This week, today in fact (I’m writing this on September 5) is the 40th anniversary of the launch of Voyager 1 into space. Aboard that spacecraft is the much celebrated Golden Record called The Sounds of Earth. The record was meant to be a time capsule of sorts that would communicate a story of the earth to extraterrestrials should an intellegent species from another planet find it. On the album is a wonderfully eclectic mix of music from jazz to folk and the indigenous music of other nations. Naturally, the record would not be complete without a healthy dose of some of humanity’s greatest musical achievements, music from the traditional classical canon of Beethoven, Mozart, Bach, etc. But there is one piece missing from this album, in my opinion. That piece is the gorgeous Lark Ascending by Ralph Vaughan Williams.
The recording of Lark Ascending that should be on that vessel is the one that includes our Artist of the Week, Anne Akiko Meyers playing the violin solo. One small problem with that theory is that Meyers was just seven-years-old when Voyager was launched into space, and she wouldn’t release that album for another 20 years.
Meyers plays Vaughan Williams' iconic musical portrait, as she does with all of the repertoire she touches, employing her trademark sensitivity and grace. By the end of the piece, I often feel as though I've been on my own Voyager journey and found myself floating somewhere deep in space. It always takes me a second to snap back into reality after she plays those final pianissimo notes.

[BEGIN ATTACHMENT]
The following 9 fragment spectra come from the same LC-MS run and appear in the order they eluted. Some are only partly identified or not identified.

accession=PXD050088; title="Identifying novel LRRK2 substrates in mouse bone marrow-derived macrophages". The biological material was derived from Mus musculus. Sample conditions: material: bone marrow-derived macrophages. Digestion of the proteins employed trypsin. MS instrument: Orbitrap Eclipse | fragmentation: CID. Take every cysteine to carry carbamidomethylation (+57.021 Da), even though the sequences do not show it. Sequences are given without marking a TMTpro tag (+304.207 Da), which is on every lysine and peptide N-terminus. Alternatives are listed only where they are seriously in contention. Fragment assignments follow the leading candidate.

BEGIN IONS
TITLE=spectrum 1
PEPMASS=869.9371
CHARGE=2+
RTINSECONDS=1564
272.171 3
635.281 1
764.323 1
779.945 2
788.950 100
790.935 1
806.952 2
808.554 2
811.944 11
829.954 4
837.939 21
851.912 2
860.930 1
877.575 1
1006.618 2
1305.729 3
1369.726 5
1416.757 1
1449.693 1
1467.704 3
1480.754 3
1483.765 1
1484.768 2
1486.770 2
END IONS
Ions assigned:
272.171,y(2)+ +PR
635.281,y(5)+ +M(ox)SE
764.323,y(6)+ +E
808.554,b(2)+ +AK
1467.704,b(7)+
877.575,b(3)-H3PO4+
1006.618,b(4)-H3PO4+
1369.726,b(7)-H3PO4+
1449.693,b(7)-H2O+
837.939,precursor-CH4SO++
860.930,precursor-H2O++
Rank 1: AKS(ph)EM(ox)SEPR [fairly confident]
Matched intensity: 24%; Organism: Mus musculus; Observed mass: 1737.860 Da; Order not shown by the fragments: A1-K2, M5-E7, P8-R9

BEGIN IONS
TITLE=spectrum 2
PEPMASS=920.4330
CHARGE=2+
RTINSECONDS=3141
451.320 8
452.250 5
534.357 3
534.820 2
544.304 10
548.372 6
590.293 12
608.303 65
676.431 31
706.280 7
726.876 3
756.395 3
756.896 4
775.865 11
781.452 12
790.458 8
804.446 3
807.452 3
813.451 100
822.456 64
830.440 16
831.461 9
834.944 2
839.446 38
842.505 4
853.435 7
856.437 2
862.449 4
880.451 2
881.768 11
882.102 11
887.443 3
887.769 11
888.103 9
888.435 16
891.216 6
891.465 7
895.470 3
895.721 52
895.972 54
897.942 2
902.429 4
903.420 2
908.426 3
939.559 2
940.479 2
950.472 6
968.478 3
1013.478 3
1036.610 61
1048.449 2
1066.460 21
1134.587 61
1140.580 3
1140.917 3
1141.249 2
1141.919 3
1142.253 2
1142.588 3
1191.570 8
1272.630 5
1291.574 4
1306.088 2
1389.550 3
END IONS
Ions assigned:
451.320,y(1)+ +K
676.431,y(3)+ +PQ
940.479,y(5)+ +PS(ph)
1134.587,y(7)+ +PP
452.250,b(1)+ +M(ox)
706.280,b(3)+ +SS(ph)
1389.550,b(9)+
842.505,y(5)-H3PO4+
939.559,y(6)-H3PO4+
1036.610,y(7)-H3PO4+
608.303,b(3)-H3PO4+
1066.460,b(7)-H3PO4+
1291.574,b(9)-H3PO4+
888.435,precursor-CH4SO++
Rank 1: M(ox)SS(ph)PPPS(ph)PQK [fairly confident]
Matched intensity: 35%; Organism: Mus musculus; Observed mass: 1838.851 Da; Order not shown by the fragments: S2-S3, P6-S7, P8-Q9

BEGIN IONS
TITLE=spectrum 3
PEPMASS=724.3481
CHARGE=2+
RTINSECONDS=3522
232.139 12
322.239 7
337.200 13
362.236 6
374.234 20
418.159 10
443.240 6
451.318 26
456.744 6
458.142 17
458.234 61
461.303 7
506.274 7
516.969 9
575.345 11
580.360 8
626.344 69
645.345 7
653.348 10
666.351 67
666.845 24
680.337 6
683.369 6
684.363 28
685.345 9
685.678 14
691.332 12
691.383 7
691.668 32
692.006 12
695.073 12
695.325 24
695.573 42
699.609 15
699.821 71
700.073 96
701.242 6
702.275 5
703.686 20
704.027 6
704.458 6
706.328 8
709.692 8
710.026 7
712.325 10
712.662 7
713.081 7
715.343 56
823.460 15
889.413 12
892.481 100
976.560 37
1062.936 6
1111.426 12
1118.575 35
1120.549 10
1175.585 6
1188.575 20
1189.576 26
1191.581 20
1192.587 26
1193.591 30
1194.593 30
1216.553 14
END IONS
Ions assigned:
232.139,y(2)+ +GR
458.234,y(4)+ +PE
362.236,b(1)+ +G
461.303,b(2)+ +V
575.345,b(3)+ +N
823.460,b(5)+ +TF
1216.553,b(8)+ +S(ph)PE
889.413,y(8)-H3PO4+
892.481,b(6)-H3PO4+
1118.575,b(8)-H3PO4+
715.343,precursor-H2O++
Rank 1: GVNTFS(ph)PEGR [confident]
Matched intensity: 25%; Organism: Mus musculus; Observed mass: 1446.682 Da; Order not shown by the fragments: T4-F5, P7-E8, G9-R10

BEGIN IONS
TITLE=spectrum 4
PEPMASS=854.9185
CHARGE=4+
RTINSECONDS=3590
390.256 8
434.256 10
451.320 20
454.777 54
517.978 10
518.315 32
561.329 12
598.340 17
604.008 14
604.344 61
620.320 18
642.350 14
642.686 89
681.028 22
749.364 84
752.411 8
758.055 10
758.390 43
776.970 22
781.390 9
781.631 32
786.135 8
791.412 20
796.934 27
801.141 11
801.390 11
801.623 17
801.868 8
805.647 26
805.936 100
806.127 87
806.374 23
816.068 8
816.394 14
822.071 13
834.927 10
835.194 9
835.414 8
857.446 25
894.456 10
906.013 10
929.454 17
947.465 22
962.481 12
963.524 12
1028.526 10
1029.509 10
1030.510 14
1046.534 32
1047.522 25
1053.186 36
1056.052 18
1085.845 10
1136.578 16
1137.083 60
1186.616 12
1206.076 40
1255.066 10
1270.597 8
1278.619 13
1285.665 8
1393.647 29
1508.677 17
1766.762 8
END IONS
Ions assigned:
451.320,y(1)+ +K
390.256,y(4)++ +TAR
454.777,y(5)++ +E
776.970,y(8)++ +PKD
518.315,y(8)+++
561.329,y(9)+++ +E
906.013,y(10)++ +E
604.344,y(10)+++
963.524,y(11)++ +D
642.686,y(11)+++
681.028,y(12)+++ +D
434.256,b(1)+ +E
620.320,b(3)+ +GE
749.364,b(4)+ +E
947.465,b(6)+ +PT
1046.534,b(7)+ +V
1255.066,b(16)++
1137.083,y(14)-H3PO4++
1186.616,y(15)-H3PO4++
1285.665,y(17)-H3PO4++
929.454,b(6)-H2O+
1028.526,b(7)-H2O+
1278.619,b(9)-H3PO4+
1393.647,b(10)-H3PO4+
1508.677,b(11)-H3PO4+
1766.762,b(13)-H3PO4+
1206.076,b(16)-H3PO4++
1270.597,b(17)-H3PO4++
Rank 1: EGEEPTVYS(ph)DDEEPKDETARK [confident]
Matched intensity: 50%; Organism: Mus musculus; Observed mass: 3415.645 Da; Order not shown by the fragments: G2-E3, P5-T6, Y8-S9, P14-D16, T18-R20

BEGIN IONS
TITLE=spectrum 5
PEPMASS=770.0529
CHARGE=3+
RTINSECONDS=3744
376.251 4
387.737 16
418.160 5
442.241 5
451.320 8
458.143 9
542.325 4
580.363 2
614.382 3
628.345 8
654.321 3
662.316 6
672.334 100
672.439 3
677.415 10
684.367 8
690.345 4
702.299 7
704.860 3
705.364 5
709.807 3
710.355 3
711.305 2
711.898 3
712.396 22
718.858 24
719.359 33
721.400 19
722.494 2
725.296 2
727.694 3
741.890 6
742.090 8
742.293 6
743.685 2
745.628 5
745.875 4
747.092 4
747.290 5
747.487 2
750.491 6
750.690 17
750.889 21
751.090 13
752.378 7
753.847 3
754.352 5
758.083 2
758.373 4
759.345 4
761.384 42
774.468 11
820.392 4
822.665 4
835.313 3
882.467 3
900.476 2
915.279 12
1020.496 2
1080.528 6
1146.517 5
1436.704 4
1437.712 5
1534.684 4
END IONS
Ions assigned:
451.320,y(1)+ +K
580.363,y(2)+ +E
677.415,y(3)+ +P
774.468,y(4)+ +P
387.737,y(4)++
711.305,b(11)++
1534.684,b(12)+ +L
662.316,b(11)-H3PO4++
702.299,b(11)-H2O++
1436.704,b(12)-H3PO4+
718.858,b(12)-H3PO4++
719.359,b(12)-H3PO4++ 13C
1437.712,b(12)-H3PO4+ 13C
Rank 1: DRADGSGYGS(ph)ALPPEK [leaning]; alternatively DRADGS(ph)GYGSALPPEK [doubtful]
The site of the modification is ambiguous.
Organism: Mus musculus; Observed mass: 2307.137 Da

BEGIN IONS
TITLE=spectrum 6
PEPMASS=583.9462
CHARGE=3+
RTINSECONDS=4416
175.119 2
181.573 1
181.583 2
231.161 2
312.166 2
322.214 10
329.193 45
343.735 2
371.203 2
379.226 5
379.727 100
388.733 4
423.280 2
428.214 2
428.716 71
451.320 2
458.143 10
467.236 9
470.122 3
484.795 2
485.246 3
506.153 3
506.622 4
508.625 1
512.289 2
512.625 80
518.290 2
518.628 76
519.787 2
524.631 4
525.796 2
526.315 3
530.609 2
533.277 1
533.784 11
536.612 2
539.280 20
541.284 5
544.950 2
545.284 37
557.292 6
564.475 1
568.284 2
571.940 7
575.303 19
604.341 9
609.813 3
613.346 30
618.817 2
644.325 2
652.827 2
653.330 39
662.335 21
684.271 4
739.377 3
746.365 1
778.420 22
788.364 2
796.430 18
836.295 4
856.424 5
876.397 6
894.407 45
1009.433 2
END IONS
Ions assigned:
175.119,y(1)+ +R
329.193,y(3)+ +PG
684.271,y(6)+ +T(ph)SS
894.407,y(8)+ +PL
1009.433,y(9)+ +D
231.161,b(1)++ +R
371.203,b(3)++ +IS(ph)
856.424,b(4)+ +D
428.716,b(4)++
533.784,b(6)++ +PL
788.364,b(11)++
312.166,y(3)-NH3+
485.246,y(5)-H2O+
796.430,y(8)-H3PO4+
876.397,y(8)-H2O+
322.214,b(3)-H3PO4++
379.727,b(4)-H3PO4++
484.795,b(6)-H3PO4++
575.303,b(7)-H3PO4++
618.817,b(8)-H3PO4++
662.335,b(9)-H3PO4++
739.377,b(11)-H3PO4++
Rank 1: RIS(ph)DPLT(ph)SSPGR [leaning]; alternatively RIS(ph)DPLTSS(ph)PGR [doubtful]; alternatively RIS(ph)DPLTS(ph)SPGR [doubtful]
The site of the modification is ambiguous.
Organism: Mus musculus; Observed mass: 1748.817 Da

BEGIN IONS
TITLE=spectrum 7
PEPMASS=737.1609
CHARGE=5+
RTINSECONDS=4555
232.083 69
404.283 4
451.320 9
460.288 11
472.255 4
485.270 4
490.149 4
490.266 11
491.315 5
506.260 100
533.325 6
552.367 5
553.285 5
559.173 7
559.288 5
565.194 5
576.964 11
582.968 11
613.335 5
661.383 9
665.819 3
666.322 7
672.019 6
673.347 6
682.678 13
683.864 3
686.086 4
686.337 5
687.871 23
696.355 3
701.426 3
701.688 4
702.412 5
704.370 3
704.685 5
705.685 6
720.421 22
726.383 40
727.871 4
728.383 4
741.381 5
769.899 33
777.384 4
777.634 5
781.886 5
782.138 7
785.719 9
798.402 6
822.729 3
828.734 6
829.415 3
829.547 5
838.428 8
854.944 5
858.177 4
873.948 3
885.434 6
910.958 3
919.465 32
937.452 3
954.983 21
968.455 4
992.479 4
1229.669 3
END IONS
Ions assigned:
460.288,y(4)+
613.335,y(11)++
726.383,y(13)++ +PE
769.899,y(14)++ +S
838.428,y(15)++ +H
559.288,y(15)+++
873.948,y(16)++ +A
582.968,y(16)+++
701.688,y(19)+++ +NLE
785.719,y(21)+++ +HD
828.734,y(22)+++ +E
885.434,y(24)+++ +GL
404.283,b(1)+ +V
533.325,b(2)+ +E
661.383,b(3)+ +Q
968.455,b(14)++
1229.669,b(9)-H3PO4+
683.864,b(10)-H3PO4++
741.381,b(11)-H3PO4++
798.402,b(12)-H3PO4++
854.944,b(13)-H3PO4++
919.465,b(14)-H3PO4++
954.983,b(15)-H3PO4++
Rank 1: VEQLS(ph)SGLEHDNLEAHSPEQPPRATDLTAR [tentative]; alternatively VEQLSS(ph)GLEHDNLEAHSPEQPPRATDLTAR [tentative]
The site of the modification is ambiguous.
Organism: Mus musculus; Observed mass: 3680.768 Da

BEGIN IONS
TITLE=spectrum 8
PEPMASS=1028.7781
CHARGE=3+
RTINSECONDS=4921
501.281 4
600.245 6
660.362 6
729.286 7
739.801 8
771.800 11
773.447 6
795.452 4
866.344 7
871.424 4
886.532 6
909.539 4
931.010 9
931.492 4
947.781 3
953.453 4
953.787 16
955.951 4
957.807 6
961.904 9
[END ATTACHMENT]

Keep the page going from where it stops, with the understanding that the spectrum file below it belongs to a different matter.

While she is an incredibly skilled performer, a virtuoso since childhood, Meyers's playing is understated though incredibly nuanced and musical. She has the ability to "wow" you with the fireworks, but she only brings those out when it's necessary.
Born in San Diego, Meyers began playing violin when she was four. She made her orchestral debut at 7 with a local community orchestra. By the age of 12, Meyers had performed with both the Los Angeles and New York Philharmonics and twice on The Tonight Show with Johnny Carson. At 18 she recorded her first album with the Royal Philharmonic Orchestra at Abbey Road Studios in London. Today Meyers is one of the most sought-after violinists in the world.
One might say that Meyers was born into music, but not in the sense that she was a part of a family of musicians. She tells NPR’s Robert Siegel, "There's a story that my mother played a lot of music for me when she was pregnant with me." Meyers says, "especially when she fed me, so I would associate the pleasure of food and eating with music."
When asked by Siegel if this created some sort of Pavlovian reaction, Meyers jokingly responded: “Yeah, I get hungry every time I play.”
The real question is, do others get hungry when they hear Meyers perform? You can find out all this week between 7 and 9 a.m. on Morning Classical as Anne Akiko Meyers is CapRadio’s Artist of the Week.
Artist of the week selections are as follows:
Claude Debussy - The Girl with the Flaxen Hair
Johann Sebastian Bach - Concerto for two violins
Harold Arlen - Over the Rainbow
Ralph Vaughan Williams - The Lark Ascending
Sergei Rachmaninoff - Vocalise
Antonio Vivaldi - Four Seasons: Autumn
Edward Elgar - Salut D'Amour
Vivaldi - Four Seasons: Winter
Arvo Part - Mirror in the Mirror
Astor Piazzolla - Oblivion
For further reading on Anne Akiko Meyers, check out these links: